During the campaign, Kleinfeld met with a colleague, Matthew Spence, to discuss how the American public had come to distrust progressives on security issues. They drafted a white paper that outlined a program for rebuilding Democratic security policy in which they argued that Democrats needed to develop and communicate a “strong, smart, principled security stance” that set the terms of the foreign policy debate.

They outlined three difficult security challenges that Democrats faced: a hostile rhetorical landscape in which conservatives appropriated the language of strength and security; a serious division among Democrats between pragmatists and idealists; and the absence of a compelling Democratic security agenda based on strength and values.

Kleinfeld and Spence concluded that modern-day progressives should embrace and build on the legacy of former President Harry Truman, who demonstrated that Democrats could craft tough, visionary and creative security policies.

“President Truman presided over the last era in which we entirely remade our foreign policy apparatus. Every piece of our foreign policy apparatus was created under Truman and that was 60 years ago,” Kleinfeld said, recalling that Truman created the Department of Defense, the Central Intelligence Agency and the National Security Council. The former president also championed NATO, the Marshall Plan and the Bretton Woods institutions.

“Truman was not a cerebral thinker. He had a lot of common sense and a lot of progressive values,” Kleinfeld said. “He integrated American power into the world. He built strong alliances. He understood soft power as part of an American push for a more stable world.”

The ideas developed by Kleinfeld and Spence attracted considerable notice among progressives, and the two decided to create the Truman National Security Project in 2005. A national security leadership institute that recruits, trains and positions a new generation of progressive leaders, the Truman Project is based on the premise that competent and credible progressives working across the country can persuade the American people that their vision of security can protect the nation and secure its prosperity.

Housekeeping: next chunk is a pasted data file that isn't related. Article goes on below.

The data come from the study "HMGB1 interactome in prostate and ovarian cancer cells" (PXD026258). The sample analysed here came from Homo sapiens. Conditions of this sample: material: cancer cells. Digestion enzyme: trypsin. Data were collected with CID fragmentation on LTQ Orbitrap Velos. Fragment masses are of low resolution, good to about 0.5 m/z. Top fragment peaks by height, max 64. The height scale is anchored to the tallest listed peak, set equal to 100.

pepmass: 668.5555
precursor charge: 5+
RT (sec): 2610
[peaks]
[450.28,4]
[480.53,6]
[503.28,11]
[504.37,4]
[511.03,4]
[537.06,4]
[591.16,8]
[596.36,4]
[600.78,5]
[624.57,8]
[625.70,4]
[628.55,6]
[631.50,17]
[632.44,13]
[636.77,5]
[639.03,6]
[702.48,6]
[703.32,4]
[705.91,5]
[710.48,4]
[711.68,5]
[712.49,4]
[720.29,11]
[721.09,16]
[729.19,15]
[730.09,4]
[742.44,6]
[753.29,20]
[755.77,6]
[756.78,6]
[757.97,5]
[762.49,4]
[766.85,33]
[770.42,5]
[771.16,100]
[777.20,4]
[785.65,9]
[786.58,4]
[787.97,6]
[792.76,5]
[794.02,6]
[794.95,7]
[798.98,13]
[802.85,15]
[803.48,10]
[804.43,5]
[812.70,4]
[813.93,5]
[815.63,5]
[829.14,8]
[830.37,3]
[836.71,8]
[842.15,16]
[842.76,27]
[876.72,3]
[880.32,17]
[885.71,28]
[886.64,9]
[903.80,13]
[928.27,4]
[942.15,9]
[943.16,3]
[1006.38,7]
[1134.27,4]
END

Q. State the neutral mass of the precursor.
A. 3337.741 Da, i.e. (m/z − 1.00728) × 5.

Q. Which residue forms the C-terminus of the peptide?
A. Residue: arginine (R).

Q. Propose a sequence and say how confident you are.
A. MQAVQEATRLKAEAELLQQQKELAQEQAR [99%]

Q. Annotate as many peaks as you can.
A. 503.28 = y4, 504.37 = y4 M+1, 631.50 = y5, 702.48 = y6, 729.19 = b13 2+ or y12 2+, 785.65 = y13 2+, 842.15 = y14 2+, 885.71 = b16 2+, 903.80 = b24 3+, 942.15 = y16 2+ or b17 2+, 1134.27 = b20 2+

This vision is based on the idea of America working closely with its allies to advance peace and prosperity while isolating and confronting those trying to undermine the United States. The group also advocates robust military and intelligence capabilities, while also promoting democracy and development abroad, as well as free trade. Issues it addresses range from non-state threats such as terrorism to deadly diseases and climate change.

The Truman Project operates out of a suite of offices in downtown Washington. It is funded by private individuals, corporations and foundations and has a distinguished group of outside advisors, including former Secretary of State Madeleine Albright and former Secretary of Defense William Perry.

Kleinfeld said the Truman Project provides the skills, knowledge and network to build an influential cadre of leaders to advocate progressive national security policies. It offers 80 security fellowships each year for young leaders from the U.S. political, security and media worlds who participate in seminars on security policy and the techniques of political persuasion.

The Truman Project also organizes national security “boot camps,” daylong workshops held around the country for state and local political candidates and progressive organizations. It also has a special program for political consultants and advocacy organizations for training in military, homeland security and national security issues.